Certainly, as an adult, I've asked them about this, and I'll talk about their reasons -- or the reasons they've given me -- at greater length in the following chapter. For now, I just want to make clear what an enormous change their decision made in my life, and how it has led to the many other conflicts I've been trying to resolve ever since.
Buddhist culture versus Popular Culture: The Second Conflict
The Buddha, as I've said, taught that desire is the root of all suffering. He said we should, therefore, avoid becoming too attached to things. At Green Gulch, we didn't believe in following popular culture because we considered adhering to popular trends a form of attachment. We thought that being interested in or involved with something simply because it was popular would enslave us and mire us in delusion.
By contrast, American culture is full of all sorts of popular icons, such as rock stars, movie stars, and sports stars. There are movies everyone goes to and movies that are considered classics. There are television shows everyone watches, and TV, too, has its classics. As an American, one is expected to be familiar with these elements of popular culture.
American society presents people with a kind of social in/out list, comparable to the lists in magazines that summarize what's currently "in" or "out" of favor. There's certainly nothing inherently wrong with watching an entertaining movie to unwind after a long week of work. There's nothing wrong with appreciating the arts, and everyone has the right to decide what he or she considers "art" or "literature." But if you're a slave to society's in/out lists, you're not making that determination for yourself, and, according to Buddhism, you're bound to something superficial and delusory. I was taught that being free from such bonds would allow me to find pleasure for myself and would empower me to create my own happiness.
The problem for me is that I was raised in a world that discouraged me from even knowing anything about popular culture. Not only did I not adhere to society's in/out lists, I didn't even know what was in and what was out. At Green Gulch I didn't need to know these things because Green Gulch culture didn't have in/out lists. But in America one can't really survive very well without at least some understanding of popular trends. Ever since I left Green Gulch, part of me has tried to stay away from popular culture, but I've encountered all sorts of conflicts trying to do this. When I was younger, not knowing much about popular culture made it hard to get along with my peers in America, and part of me really wanted everything American pop culture had to offer. For a long time I've struggled to figure out how to live in American culture and not be a slave to society's in/out lists.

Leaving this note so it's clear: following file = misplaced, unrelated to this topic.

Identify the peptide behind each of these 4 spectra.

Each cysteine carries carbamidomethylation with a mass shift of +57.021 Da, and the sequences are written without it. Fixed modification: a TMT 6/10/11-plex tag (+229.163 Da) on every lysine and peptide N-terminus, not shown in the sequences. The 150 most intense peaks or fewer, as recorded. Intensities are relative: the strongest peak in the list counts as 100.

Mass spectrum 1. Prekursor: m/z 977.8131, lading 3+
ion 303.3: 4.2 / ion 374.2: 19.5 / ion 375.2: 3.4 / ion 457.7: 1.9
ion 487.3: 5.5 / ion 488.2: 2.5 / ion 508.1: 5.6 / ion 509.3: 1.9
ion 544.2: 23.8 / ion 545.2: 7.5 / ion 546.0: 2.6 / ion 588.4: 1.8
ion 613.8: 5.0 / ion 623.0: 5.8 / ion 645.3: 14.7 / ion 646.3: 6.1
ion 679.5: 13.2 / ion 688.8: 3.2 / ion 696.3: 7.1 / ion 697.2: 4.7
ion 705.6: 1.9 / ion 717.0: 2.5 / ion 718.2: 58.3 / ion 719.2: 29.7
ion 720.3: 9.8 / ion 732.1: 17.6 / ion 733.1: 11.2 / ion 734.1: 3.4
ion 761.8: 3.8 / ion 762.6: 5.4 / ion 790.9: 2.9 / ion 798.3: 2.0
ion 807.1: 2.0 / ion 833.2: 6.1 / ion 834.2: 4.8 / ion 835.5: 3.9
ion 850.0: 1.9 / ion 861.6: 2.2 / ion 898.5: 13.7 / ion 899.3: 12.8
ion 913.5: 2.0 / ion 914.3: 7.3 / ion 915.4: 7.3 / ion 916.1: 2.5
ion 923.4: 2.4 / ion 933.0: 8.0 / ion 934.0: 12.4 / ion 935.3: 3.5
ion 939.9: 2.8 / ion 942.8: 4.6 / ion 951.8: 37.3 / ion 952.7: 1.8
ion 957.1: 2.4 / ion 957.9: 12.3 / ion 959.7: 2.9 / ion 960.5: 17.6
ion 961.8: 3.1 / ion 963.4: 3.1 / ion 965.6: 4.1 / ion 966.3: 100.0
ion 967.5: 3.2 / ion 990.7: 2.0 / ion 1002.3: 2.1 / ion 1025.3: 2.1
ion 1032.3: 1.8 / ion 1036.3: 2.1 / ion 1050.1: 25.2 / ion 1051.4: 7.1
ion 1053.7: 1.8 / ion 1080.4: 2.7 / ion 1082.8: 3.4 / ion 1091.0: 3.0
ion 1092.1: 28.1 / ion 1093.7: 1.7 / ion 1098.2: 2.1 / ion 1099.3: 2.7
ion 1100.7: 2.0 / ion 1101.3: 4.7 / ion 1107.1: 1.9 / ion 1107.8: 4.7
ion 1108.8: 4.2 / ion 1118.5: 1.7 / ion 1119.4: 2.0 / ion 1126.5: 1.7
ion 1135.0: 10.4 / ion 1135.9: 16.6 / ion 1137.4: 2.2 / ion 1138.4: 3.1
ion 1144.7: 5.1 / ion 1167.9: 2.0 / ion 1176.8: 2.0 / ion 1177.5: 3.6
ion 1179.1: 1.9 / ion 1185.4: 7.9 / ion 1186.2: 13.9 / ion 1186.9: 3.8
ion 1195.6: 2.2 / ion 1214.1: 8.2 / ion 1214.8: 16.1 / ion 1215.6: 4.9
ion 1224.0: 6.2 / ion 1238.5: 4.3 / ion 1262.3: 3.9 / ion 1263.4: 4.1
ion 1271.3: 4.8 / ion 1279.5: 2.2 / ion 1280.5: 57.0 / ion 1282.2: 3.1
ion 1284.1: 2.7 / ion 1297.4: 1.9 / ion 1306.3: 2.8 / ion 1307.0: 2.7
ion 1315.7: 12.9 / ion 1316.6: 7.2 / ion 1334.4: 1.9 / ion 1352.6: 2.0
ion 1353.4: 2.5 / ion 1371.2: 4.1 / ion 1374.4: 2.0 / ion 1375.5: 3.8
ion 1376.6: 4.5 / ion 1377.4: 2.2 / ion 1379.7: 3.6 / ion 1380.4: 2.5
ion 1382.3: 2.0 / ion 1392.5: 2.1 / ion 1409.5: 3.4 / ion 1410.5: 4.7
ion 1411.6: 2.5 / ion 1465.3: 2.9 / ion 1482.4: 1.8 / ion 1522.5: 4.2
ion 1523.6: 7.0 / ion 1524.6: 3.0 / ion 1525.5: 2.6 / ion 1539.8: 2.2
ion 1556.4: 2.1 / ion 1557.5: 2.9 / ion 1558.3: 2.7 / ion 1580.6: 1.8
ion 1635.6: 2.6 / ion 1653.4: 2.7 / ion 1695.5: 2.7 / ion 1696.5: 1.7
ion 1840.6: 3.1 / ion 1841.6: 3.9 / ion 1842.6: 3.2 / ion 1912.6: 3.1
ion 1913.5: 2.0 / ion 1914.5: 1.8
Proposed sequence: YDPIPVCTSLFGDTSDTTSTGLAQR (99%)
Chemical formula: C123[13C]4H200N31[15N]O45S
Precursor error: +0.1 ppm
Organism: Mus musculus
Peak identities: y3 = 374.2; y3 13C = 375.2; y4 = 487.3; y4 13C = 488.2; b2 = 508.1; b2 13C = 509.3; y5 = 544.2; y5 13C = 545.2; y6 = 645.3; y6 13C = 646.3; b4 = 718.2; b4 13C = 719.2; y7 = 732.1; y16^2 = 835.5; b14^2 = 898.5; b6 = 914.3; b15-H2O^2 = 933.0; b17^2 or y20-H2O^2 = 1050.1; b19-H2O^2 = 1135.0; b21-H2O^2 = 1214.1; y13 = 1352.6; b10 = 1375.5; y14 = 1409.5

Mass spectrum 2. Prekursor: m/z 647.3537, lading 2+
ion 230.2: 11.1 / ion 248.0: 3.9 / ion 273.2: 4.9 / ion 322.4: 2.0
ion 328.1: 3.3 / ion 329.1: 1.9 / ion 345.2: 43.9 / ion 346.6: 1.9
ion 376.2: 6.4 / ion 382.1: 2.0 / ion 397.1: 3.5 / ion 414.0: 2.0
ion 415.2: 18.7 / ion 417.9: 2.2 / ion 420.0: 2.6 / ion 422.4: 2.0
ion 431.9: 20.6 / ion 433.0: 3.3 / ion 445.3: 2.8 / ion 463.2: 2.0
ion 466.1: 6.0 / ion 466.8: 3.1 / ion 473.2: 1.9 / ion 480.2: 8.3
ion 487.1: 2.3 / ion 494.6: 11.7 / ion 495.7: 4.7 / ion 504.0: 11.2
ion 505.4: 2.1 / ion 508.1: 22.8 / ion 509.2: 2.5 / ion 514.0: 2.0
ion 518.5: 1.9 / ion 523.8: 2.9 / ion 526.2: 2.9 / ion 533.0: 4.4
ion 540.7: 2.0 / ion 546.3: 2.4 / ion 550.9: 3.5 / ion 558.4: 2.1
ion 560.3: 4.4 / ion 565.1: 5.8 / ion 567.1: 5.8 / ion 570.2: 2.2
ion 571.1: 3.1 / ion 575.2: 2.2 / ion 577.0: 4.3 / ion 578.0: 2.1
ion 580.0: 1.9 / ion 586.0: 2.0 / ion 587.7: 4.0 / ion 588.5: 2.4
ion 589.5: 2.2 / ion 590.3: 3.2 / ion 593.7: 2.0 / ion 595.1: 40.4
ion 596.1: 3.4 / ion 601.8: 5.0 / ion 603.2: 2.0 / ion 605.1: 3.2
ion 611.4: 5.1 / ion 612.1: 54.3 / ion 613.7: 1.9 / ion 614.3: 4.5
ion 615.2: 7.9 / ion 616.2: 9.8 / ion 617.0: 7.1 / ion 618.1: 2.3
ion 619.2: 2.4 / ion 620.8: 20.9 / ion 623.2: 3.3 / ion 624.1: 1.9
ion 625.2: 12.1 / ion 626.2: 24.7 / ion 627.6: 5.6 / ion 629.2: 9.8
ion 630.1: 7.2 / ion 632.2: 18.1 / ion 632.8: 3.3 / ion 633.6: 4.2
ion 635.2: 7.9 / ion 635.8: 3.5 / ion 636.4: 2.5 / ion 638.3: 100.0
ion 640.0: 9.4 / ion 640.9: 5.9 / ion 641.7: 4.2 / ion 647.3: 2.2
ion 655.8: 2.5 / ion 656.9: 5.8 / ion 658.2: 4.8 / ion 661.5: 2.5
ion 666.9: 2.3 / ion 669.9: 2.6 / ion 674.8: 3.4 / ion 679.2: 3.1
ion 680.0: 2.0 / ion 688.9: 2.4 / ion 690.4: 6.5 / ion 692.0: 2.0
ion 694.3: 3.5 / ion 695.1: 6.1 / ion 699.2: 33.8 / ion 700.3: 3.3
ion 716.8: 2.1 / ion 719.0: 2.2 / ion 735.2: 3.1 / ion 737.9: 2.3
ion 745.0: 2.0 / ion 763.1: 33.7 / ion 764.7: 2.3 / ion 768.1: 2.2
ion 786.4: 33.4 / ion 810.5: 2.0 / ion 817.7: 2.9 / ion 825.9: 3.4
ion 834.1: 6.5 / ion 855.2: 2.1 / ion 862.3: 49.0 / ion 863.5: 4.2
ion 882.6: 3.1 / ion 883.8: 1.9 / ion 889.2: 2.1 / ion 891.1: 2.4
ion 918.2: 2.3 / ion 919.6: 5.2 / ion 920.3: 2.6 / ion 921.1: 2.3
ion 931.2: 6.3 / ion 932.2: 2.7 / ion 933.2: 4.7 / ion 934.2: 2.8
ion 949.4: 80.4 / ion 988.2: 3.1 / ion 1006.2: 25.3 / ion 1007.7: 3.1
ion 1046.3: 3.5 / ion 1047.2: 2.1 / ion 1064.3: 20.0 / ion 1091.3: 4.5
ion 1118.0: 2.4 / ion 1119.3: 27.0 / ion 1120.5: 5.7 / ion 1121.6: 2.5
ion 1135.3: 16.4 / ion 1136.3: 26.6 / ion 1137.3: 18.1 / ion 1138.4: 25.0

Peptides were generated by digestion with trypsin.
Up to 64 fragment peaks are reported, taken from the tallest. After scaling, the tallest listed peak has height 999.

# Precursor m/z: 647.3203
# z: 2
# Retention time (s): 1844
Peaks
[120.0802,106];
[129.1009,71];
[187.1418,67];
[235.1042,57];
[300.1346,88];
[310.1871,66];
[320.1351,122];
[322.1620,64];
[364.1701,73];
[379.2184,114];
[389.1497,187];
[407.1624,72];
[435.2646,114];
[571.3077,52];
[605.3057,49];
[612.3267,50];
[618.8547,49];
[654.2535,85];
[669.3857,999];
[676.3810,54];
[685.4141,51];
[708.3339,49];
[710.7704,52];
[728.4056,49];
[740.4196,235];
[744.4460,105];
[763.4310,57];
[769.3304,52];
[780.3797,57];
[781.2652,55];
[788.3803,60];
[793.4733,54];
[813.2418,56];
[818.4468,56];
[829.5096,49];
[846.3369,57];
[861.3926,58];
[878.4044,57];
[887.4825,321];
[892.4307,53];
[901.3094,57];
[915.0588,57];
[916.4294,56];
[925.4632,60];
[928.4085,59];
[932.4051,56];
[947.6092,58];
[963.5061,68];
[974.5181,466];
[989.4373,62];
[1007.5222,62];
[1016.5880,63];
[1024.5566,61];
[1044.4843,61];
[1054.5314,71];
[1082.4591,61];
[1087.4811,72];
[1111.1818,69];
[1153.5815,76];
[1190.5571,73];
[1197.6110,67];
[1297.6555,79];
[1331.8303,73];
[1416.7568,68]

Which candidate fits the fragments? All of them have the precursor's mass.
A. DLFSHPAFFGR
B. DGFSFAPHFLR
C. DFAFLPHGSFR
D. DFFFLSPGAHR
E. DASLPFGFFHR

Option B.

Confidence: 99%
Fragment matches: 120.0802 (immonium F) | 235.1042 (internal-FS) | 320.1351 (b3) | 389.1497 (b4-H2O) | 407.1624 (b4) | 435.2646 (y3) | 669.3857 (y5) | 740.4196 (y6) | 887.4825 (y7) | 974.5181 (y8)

Nonmaterialism versus Materialism: The Third Conflict
Materialism is directly related to popular culture. It drives the popular world. If a good Buddhist is not to be a slave to popular culture, he or she must first be free from desire for material goods. The Heart Sutra, a primary text of Zen Buddhism, states, "form is emptiness and emptiness is form." This means that the material things we believe to have value in life, such as fancy cars, large homes, or elaborate sound systems, are, in fact, emptier than we think, and that nonmaterial things, such as love and friendship, are full, deep, and rich.
Sometimes we think that form is full and emptiness empty. We think that emptiness needs to be filled. But Zen teaches that emptiness is sometimes fuller than material fullness. I've always taken this as the enlightened view of the world, and for a long time, as I've wandered my new world, I've wondered why other people didn't see this as enlightenment.